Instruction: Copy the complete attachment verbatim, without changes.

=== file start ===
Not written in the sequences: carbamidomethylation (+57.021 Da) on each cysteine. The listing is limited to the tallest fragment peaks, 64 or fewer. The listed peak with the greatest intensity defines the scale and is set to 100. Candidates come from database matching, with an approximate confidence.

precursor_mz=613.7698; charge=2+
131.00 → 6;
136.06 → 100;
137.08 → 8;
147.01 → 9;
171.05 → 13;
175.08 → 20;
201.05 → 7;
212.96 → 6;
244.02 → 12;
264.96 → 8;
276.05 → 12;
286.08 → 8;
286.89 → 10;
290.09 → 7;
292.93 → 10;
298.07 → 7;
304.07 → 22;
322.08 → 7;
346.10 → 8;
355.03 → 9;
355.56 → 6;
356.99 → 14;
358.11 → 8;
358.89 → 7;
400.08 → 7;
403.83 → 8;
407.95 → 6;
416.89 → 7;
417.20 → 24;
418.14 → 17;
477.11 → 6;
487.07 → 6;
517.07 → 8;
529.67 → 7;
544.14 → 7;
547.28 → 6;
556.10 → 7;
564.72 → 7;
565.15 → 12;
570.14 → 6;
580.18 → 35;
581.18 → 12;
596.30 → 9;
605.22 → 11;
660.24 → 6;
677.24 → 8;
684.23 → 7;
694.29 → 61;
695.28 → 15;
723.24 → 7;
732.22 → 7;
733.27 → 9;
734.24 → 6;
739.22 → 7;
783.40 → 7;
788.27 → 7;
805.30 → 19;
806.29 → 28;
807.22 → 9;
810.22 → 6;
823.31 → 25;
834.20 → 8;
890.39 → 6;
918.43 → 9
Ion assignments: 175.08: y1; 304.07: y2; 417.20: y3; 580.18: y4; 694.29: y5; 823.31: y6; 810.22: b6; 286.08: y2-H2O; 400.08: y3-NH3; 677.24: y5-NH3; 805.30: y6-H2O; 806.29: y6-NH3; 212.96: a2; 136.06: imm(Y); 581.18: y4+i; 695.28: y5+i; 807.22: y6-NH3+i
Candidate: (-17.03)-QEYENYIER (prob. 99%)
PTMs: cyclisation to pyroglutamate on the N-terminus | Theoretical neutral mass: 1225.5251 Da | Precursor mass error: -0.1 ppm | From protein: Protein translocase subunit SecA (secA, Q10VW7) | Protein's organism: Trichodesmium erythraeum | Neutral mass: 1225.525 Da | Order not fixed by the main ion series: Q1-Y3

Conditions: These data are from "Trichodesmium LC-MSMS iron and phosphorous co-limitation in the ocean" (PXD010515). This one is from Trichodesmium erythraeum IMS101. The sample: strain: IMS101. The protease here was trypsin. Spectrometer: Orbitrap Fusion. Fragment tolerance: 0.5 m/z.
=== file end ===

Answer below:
Not written in the sequences: carbamidomethylation (+57.021 Da) on each cysteine. The listing is limited to the tallest fragment peaks, 64 or fewer. The listed peak with the greatest intensity defines the scale and is set to 100. Candidates come from database matching, with an approximate confidence.

precursor_mz=613.7698; charge=2+
131.00 → 6;
136.06 → 100;
137.08 → 8;
147.01 → 9;
171.05 → 13;
175.08 → 20;
201.05 → 7;
212.96 → 6;
244.02 → 12;
264.96 → 8;
276.05 → 12;
286.08 → 8;
286.89 → 10;
290.09 → 7;
292.93 → 10;
298.07 → 7;
304.07 → 22;
322.08 → 7;
346.10 → 8;
355.03 → 9;
355.56 → 6;
356.99 → 14;
358.11 → 8;
358.89 → 7;
400.08 → 7;
403.83 → 8;
407.95 → 6;
416.89 → 7;
417.20 → 24;
418.14 → 17;
477.11 → 6;
487.07 → 6;
517.07 → 8;
529.67 → 7;
544.14 → 7;
547.28 → 6;
556.10 → 7;
564.72 → 7;
565.15 → 12;
570.14 → 6;
580.18 → 35;
581.18 → 12;
596.30 → 9;
605.22 → 11;
660.24 → 6;
677.24 → 8;
684.23 → 7;
694.29 → 61;
695.28 → 15;
723.24 → 7;
732.22 → 7;
733.27 → 9;
734.24 → 6;
739.22 → 7;
783.40 → 7;
788.27 → 7;
805.30 → 19;
806.29 → 28;
807.22 → 9;
810.22 → 6;
823.31 → 25;
834.20 → 8;
890.39 → 6;
918.43 → 9
Ion assignments: 175.08: y1; 304.07: y2; 417.20: y3; 580.18: y4; 694.29: y5; 823.31: y6; 810.22: b6; 286.08: y2-H2O; 400.08: y3-NH3; 677.24: y5-NH3; 805.30: y6-H2O; 806.29: y6-NH3; 212.96: a2; 136.06: imm(Y); 581.18: y4+i; 695.28: y5+i; 807.22: y6-NH3+i
Candidate: (-17.03)-QEYENYIER (prob. 99%)
PTMs: cyclisation to pyroglutamate on the N-terminus | Theoretical neutral mass: 1225.5251 Da | Precursor mass error: -0.1 ppm | From protein: Protein translocase subunit SecA (secA, Q10VW7) | Protein's organism: Trichodesmium erythraeum | Neutral mass: 1225.525 Da | Order not fixed by the main ion series: Q1-Y3

Conditions: These data are from "Trichodesmium LC-MSMS iron and phosphorous co-limitation in the ocean" (PXD010515). This one is from Trichodesmium erythraeum IMS101. The sample: strain: IMS101. The protease here was trypsin. Spectrometer: Orbitrap Fusion. Fragment tolerance: 0.5 m/z.